Yamhill, OR, United States | Member Since 2009
Dear Ice and Fire Junkie
The popularity of the HBO series, Game of Thrones has enticed many folks to pick up and start plowing through the entire series of tomes from which the TV shows derive their inspiration. And, once you’re sucked in, it’s pretty much like quicksand. The brilliant acting of most, if not all, of the characters along with the masterful writing of their roles and place in this Tolkienesque saga makes us easy prey for this quagmire. But beware good reader, there is much more to this sticky wicket than a mere addiction.
Before you get too heavily invested in this series, if you haven’t already, you owe it to yourself to pay attention to the negative reviews of Books 4 and 5. Among those reviews, the breakdown in narration after Book 3 is particularly egregious. I am generally a fan of Roy Dotrice. He is not my favorite narrator / performer but he is unquestionably a very good one but mostly for playing the roles of older men. The characters of young men seem to present Mr. Dotrice with something of a challenge and that of female characters, especially young ones, a challenge that is unsurmountable. That being said, Mr. Dotrice’s contribution to the powerful and stunningly produced first three books in this series was not insignificant. There were parts in the writing of those that seemed to drag on and on too long but they were still made entertaining by the narrator. In Books 4 and 5 there were many more dull, uninspired passages that were also made less entertaining by the narrator.
And, that being said, what in the heck is up with the changes in pronunciation of names and the voices of their owners? Was anyone paying attention to the editing and production of these last two books? I don’t know if it was Random House Audio or Audible who dropped the ball here but it all starts with Roy Dotrice. He’s the common denominator here and has to be aware of this huge distracting shift that took place between books and has to have the most responsibility for better quality control.
As far as the story goes, I will repeat here some of what I wrote in a review of Book 1. While I loved a lot about the writing in the first installment, I cared so much about the characters, to have so many of these good and honorable protagonists tortured and killed, I thought that I did not need to continue beyond Book 1. But, continue I did and was not sorry after Book 2. I enjoyed the third installment but things slid downhill in all respects after that. There are characters that I am still interested in and wish to know about their fates, even a couple of the villains. But, will I invest 2 more credits in this series? Me thinks not, at least not at this time. It is not That great.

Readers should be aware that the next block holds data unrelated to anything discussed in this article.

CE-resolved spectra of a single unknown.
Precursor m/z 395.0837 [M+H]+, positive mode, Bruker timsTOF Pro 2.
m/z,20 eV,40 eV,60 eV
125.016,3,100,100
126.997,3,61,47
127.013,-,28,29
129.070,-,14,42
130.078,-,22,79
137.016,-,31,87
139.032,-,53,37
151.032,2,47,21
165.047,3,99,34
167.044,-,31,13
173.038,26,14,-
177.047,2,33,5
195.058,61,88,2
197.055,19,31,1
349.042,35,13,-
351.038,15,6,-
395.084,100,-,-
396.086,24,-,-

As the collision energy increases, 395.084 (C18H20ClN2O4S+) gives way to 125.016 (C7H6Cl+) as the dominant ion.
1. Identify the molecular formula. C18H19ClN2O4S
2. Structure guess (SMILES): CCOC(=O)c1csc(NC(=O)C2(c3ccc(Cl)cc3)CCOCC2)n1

Oh, and lest I not forget, the ending. This was the worst ending of any book I have ever picked up. If an author lacks so much imagination that s/he cannot satisfyingly end a book even if it is not the last in a series then me thinks the author's imagination needs work. I believe that authors owe it to their readers to finish a book and not just entice their readers to buy the next installment. Shame on you GRRM.
I finished this book searching and hoping for something redeeming at least in the ending. I never found it.
The book could easily have been written by an above average high school student.
Okay, only three words so as not to waste any more time on this book:
Silly, Simplistic, Uninspired.
This is probably the most enjoyable book I have read/listened to all year and the year is 2/3 complete. For those among us who gravitate to fantasy, this is certainly that. For those looking for something quite unique this is that also. For those among the hopeless romantics, you have come home. I loved everything about this book: the story, its depth and its ending. And narrated by George Guidall; what more could one ask for?
The nature of my world these days has caused me to cut back on the number of reviews that I am able to write. But I just have to share what I find to be the truly wonderful books I come across and this is one of them.